All of the above is true despite an incredible improvement in the availability, affordability and quality of field guides and other identification aids over the past 30 or so years. These works make it possible for any enthusiastic person to identify virtually any macro-organism with a little practice and effort. And, it is from an ability to accurately identify organisms that other new discoveries can be made, not to mention the personal satisfaction that knowing about something delivers.
Yet go to any of the numerous natural history society meetings and field meetings around the UK and it is more than likely that the mean age of attendees will be considerable and young blood scarce. Being a bug-collector or flower-presser has not been cool since pre-mass television ownership, and even then it often took considerable resolve and zeal to make these into working hobbies from which more serious study was likely to arise. Nowadays, however, other factors play major roles that act against this sort of pursuit. Attitudes to collecting specimens (albeit with good motives), fear for children’s’ safety, the ready availability of a wealth of indoor entertainment, etc., appear successfully to have out-competed the development of love and learning about the organisms that surround us for so many people. The glossy natural history programmes that we occasionally see on the small screen, although widely discussed at the time, appear to have little lasting impact, as they are not reinforced by the general education system afforded to our young people. Unless we are able to rekindle a positive attitude towards appreciating nature in her entirety it will soon be too late to save the vast majority of species on our beleaguered planet.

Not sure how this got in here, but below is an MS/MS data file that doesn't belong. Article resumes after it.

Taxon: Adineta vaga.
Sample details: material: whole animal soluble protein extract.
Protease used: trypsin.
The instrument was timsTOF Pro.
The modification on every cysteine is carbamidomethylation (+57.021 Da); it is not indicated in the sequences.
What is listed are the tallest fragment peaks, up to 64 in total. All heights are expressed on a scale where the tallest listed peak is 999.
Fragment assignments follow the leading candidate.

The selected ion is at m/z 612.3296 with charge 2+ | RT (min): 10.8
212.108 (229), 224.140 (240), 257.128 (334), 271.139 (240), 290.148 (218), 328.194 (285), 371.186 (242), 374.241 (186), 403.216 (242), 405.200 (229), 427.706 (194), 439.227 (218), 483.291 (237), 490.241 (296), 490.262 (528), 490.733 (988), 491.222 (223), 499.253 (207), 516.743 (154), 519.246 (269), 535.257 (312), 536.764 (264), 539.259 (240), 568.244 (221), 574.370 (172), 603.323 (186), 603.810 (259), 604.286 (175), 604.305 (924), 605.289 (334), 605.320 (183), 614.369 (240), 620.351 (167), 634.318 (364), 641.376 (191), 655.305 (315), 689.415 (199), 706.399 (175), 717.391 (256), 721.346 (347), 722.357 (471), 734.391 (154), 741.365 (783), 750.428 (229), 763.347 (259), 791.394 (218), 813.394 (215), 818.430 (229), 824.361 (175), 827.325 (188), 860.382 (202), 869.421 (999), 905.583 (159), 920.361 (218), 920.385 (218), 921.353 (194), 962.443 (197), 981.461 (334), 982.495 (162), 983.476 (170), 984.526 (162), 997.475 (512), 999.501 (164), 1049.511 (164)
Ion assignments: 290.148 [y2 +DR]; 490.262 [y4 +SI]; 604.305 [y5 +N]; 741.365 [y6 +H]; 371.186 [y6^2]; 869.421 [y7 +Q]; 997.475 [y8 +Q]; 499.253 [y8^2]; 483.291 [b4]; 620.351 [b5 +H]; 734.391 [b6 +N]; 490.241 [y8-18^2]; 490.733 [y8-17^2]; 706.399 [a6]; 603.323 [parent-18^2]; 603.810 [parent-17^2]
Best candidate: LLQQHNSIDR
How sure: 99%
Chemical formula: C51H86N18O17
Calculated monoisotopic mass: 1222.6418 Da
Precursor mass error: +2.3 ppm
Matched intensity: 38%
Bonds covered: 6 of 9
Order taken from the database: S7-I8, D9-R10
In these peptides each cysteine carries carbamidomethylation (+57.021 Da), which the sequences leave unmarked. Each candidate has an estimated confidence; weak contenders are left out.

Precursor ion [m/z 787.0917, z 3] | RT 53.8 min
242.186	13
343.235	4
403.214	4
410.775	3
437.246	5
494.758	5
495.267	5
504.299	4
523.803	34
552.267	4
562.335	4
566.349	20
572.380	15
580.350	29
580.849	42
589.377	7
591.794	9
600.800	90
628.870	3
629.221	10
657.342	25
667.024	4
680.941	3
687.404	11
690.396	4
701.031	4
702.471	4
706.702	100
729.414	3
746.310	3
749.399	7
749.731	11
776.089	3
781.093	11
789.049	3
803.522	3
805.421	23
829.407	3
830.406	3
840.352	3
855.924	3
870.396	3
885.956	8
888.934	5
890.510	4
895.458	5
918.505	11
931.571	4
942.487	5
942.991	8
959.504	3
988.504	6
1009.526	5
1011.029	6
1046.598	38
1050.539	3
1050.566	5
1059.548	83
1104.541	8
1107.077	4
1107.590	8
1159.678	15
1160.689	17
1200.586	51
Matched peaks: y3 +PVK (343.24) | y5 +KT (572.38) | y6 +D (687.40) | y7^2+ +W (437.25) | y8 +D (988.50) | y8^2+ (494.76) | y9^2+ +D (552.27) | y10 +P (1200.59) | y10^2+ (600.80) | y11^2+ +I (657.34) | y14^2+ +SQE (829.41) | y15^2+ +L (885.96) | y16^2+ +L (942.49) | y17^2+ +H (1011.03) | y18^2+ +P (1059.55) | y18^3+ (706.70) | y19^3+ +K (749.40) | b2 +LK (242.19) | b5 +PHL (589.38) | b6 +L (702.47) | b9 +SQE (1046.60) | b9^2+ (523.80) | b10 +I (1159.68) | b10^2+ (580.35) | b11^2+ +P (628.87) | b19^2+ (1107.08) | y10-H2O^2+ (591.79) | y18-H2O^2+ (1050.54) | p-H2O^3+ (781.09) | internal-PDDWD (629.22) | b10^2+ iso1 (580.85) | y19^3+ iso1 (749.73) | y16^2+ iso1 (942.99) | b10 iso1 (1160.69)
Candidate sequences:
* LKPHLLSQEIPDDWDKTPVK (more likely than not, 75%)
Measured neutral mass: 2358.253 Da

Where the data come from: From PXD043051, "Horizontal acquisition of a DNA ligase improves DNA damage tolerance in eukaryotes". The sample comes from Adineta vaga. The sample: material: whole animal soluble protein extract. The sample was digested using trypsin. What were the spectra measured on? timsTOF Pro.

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Leather, S.R., Quicke, D.J.L. Do shifting baselines in natural history knowledge threaten the environment?. Environmentalist 30, 1–2 (2010). https://doi.org/10.1007/s10669-009-9246-0